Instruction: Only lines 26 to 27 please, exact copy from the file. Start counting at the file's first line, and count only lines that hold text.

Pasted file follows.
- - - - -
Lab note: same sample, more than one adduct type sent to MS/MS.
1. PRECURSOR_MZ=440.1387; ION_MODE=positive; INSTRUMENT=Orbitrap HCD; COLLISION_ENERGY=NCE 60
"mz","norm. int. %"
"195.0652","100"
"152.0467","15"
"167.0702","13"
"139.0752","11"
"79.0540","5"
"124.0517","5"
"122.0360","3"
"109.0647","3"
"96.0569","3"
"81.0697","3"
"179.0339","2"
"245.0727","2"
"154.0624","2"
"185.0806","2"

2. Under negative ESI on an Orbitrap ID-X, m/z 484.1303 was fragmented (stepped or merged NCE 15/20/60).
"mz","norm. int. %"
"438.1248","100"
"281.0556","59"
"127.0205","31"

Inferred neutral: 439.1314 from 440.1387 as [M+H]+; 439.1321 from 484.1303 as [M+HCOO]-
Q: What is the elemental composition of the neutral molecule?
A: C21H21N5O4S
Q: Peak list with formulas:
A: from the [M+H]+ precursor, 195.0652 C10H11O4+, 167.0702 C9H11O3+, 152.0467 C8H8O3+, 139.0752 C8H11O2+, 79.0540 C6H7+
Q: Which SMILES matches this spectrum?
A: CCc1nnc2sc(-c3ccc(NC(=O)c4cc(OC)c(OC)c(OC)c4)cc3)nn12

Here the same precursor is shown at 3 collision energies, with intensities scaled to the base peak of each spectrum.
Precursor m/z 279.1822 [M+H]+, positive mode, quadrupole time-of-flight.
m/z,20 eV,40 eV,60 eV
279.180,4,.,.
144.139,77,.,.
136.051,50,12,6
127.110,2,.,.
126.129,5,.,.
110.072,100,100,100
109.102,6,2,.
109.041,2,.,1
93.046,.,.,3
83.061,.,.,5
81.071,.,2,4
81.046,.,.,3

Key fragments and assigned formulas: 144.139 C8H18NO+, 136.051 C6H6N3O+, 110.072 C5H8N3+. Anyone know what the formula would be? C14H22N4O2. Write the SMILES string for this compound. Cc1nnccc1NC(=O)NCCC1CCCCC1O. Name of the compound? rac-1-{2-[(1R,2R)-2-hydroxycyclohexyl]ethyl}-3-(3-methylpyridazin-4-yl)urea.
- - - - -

Q: Peak list with formulas:
A: from the [M+H]+ precursor, 195.0652 C10H11O4+, 167.0702 C9H11O3+, 152.0467 C8H8O3+, 139.0752 C8H11O2+, 79.0540 C6H7+